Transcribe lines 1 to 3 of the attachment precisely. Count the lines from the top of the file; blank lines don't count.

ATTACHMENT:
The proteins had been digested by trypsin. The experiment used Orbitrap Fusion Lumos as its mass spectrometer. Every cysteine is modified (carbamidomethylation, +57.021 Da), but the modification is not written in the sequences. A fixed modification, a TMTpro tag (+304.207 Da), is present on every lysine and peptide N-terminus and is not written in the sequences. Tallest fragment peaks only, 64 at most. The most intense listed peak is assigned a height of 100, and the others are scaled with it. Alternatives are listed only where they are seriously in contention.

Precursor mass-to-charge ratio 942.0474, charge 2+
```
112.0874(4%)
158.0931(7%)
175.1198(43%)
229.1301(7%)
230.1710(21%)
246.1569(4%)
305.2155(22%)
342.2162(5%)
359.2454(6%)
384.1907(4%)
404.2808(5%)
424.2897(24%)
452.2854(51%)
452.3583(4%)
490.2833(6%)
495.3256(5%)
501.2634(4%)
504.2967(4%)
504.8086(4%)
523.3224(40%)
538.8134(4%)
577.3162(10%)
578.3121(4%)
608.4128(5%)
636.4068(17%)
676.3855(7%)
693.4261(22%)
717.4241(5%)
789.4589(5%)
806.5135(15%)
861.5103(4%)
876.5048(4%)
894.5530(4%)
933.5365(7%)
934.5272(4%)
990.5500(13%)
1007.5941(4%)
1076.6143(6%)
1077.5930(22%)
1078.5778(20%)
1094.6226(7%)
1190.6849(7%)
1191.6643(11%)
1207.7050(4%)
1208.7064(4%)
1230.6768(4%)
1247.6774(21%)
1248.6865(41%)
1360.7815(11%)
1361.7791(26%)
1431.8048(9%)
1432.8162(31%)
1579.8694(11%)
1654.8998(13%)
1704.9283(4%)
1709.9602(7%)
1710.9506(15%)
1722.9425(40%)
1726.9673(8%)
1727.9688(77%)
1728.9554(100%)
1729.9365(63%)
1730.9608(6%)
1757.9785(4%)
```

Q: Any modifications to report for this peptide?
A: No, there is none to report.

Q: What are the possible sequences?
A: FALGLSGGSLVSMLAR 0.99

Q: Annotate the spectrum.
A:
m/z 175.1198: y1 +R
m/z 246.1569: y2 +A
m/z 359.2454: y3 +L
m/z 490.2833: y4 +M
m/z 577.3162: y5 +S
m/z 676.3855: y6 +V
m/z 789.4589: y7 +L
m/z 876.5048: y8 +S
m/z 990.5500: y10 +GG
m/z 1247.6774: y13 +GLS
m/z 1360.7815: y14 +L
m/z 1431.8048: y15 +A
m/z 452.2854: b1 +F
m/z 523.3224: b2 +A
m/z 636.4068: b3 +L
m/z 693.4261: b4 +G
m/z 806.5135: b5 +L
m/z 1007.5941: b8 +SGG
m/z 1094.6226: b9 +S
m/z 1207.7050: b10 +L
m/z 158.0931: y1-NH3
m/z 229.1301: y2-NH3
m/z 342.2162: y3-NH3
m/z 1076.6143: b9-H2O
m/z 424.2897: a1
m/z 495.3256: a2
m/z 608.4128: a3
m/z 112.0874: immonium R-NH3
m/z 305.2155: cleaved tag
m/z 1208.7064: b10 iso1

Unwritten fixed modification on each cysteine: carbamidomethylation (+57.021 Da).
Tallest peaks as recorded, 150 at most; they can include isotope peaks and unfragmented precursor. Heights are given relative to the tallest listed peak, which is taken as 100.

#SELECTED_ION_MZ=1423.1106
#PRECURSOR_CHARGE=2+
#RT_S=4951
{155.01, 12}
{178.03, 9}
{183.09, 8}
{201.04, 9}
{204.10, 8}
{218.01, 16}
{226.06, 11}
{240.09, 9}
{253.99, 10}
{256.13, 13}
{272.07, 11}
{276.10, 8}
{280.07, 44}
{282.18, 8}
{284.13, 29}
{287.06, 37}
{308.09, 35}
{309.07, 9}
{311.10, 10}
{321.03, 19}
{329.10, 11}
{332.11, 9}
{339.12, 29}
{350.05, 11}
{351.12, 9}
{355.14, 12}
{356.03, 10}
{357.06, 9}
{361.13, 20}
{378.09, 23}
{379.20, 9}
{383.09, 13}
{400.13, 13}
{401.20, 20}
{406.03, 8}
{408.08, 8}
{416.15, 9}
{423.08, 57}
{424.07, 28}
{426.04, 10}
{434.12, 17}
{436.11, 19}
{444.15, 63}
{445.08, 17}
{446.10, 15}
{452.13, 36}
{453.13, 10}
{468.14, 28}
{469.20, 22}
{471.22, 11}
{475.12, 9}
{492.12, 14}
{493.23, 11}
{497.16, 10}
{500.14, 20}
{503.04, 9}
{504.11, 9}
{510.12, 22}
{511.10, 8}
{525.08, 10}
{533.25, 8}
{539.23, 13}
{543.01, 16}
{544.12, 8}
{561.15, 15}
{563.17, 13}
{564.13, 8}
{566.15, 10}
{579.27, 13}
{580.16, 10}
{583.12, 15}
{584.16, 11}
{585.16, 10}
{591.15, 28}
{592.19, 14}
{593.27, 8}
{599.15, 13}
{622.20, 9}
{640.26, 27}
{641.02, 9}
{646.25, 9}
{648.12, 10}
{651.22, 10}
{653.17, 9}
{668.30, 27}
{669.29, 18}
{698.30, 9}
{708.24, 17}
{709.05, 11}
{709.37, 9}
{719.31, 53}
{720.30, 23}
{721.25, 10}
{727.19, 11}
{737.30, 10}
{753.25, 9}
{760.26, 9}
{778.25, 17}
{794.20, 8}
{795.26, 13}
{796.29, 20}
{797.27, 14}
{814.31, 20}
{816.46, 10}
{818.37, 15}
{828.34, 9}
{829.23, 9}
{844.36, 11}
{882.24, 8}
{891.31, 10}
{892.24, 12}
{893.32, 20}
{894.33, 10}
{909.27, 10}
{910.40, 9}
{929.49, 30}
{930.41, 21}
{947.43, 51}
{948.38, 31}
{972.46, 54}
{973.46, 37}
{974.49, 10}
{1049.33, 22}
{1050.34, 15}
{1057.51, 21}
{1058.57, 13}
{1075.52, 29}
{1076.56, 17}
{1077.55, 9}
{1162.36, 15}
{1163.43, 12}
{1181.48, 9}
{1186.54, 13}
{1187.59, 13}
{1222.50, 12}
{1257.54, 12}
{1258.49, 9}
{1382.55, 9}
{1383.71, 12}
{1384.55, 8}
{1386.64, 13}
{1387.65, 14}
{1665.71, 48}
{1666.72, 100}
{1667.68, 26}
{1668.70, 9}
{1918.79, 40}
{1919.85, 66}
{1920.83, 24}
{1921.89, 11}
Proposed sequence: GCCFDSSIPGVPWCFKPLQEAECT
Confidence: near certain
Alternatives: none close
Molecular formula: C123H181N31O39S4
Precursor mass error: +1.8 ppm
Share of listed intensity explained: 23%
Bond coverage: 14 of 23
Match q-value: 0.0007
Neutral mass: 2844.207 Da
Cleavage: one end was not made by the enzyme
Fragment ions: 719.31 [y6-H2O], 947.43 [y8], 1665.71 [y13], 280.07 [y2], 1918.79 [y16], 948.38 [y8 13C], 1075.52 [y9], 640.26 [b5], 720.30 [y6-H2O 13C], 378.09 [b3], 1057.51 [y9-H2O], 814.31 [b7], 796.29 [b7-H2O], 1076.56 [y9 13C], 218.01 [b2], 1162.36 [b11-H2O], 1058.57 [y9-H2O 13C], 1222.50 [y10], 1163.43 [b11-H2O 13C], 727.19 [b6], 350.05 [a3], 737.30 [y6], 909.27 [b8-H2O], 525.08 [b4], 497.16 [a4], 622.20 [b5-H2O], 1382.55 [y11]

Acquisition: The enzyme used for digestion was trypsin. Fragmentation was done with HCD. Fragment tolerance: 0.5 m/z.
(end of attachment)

The proteins had been digested by trypsin. The experiment used Orbitrap Fusion Lumos as its mass spectrometer. Every cysteine is modified (carbamidomethylation, +57.021 Da), but the modification is not written in the sequences. A fixed modification, a TMTpro tag (+304.207 Da), is present on every lysine and peptide N-terminus and is not written in the sequences. Tallest fragment peaks only, 64 at most. The most intense listed peak is assigned a height of 100, and the others are scaled with it. Alternatives are listed only where they are seriously in contention.

Precursor mass-to-charge ratio 942.0474, charge 2+
```